Michael Youssef - Don't Ever Give Up on the Truth
This is the very last of eight message-series from the very last words of the Apostle Paul, the last epistle that he's written in prison before he was beheaded and went to be with the Lord. A summary of the entire message is, "Don't Ever, Ever Give Up". Don't give up on biblical truth. Don't give up on doctrine. Don't give up on the authority of the Scripture. Don't give up on the infallibility of the Word of God. Then he told us why: because it is God-breathed. And that message that he leaves to Timothy and leaves to us are very last words before he went to be with the Lord. Don't give up, no matter how unpopular the gospel of Jesus Christ becomes in our culture, in our society, in your schools, in your campus. "Don't ever give up" is the last words that is written from the great apostle.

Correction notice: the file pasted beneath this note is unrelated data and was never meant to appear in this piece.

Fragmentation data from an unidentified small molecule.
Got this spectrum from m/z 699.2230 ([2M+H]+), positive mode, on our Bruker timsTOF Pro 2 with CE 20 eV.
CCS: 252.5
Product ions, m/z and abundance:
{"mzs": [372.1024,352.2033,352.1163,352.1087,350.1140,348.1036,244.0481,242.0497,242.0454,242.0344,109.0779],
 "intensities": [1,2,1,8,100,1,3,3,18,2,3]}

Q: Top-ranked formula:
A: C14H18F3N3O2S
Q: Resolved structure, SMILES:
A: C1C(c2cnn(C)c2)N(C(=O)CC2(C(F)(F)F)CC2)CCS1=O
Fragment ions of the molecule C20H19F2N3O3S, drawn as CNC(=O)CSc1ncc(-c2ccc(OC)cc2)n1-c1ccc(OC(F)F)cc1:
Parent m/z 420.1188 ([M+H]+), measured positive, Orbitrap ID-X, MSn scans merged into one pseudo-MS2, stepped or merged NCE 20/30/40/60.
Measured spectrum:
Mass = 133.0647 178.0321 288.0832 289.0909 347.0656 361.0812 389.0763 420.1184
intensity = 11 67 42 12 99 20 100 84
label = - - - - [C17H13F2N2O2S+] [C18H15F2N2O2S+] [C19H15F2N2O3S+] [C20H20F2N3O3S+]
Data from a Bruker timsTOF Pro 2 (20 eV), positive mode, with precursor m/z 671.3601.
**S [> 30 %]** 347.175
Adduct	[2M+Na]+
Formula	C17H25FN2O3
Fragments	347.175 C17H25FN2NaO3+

Turn with me, please, chapter 4, beginning at verse 9, all the way to the end. But before I even get to the passage, before I expound these last few verses of the 2nd epistle to Timothy, I want you to notice something that is not written. I want you to focus with me just for a little bit about something that is not here. You say, "Well, how can I do that"? I'm going to show you. You notice that in these last words of the Apostle Paul, there is not a tinge of bitterness. There is not a hint of regret. There is not a measure of remorse, and there is not a thought of anguish. Earlier in the chapter, he said, "I am completely satisfied that I fought the good fight, I stayed in the battle, and in the heat of the battle I didn't defect to the enemy. I didn't cut and run. I fought the good fight. Then I ran the race. I ran the marathon that was set before me. I did not stop, I did not look for a shady spot, but I ran the whole race, and I've kept the faith, unmolested, unmodified, un-watered down. I kept the faith".